Basically this movie was a project of German producer Wolf C. Hartwig, who had made millions with his soft-core exploitation movies. He had been dreaming of a movie about Hitler's campaign into Russia, told from the German viewpoint, but nobody was interested in making such a movie. Things changed after Sam Peckinpah had shown some interest in the project.
Cross of Iron is set in 1943. The Russian campaign has turned into a drama and the Germans are on the run. Corporal Steiner is the leader of a small regiment of fire-eating soldiers; he's a bit of a nuisance, but he has saved the life of a few officers, who now close their eyes for his rebellious behaviour. A new situation is created with the arrival of a new commander, a Prussian officer, colonel Stransky, who volunteered for the eastern front because he wants to earn an Iron Cross at all costs. The Iron Cross is awarded for bravery, and his family wouldn't ever forgive him if he came home without one. When a Russian attack on the camp is beaten off, Stransky sustains he had led the counter-attack, and therefore deserves the Iron Cross. Steiner knows he's lying ...
In 1977 Peckinpah was still a big name, but alcohol and cocaine addictions had ruined his health and he could only concentrate for a couple of hours each day. Cross of Iron is a work of a director who was way over his peak. Admittedly there are a couple of great things in it: the opening credits (the children's song Hänschen Klein and the Horst Wessel song played over black & white footage turning red) are marvellous, almost hypnotizing, and Peckinpah hadn't lost his touch for action scenes completely; some of them, especially those with tanks, are genuinely exciting. But the film has a sort of intoxicated feel hanging over it: it has its bright moments, but most of it is a blur. What had been subtle in The Wild Bunch, looks crude here. Moreover virtually every character is a cliché. We get them all: the brave but headstrong sergeant, the arrogant Prussian officer, the knowing general who understands the war is lost, the sadistic Nazi-member, the young and naive soldier, the heroic lieutenant who dies in battle, etc.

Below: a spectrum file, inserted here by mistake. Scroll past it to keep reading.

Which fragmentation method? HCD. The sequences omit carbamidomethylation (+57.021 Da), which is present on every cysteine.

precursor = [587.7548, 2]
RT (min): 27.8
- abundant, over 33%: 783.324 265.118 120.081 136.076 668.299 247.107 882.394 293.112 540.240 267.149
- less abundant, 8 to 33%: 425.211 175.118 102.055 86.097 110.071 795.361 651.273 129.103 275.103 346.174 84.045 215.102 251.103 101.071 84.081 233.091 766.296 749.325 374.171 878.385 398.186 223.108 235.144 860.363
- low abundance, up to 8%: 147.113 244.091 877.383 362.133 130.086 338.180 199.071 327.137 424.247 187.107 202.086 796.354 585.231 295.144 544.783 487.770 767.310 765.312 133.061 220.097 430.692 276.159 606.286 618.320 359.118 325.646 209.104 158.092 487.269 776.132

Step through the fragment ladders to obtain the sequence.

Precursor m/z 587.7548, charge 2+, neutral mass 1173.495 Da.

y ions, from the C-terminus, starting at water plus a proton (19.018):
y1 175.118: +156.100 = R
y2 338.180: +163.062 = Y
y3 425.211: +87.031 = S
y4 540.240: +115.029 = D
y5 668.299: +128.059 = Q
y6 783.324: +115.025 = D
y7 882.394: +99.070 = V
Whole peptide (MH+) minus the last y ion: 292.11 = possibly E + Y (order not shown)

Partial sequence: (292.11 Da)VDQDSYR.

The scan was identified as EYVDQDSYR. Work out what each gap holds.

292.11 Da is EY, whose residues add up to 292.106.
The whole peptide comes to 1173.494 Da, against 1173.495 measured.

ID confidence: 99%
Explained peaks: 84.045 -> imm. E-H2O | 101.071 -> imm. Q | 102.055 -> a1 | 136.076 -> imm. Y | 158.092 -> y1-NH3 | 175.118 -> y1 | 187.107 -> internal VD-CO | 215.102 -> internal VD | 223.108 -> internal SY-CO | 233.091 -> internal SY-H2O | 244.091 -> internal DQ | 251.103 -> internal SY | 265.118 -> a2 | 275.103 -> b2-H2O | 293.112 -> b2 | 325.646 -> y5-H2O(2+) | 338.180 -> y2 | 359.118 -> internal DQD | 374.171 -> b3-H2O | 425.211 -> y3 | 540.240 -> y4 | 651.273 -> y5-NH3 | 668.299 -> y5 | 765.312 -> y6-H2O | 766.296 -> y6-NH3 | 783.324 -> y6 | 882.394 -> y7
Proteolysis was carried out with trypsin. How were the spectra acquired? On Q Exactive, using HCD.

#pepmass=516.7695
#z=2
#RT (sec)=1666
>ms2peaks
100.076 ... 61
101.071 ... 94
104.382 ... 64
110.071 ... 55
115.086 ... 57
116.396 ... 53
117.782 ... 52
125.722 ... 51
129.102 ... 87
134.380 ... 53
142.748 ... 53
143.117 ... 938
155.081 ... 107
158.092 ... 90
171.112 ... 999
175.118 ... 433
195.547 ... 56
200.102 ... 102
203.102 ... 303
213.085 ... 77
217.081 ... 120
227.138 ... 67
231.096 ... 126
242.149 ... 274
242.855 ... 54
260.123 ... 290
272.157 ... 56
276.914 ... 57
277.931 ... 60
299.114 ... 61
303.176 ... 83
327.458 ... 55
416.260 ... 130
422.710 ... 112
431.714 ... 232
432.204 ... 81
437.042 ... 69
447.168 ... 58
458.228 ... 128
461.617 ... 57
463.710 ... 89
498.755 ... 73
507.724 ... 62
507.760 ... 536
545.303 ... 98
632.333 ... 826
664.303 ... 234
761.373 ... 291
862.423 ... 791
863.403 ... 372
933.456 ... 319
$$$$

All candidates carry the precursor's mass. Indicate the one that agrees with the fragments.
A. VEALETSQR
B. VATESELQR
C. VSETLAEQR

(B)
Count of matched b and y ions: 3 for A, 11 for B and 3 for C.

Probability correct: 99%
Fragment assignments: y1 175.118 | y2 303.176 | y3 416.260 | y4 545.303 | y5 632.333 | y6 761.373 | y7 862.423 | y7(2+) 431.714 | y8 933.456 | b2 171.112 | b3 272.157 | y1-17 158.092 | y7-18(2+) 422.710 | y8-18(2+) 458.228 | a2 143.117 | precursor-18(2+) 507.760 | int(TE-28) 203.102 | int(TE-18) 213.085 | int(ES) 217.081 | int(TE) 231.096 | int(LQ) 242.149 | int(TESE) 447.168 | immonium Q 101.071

Performances vary, partly due to some awful dialogue lines. Maximilian Schell is quite good as the Prussian rat, who absolutely needs his sign of bravery, but otherwise I thought the German actors in supporting roles were more convincing than some of the 'stars'. In spite of some large-scale action scenes, the film works best in its more intimate moments (like the scene with the soldier who was left alone for three hours in a bunker after all his comrades were slaughtered).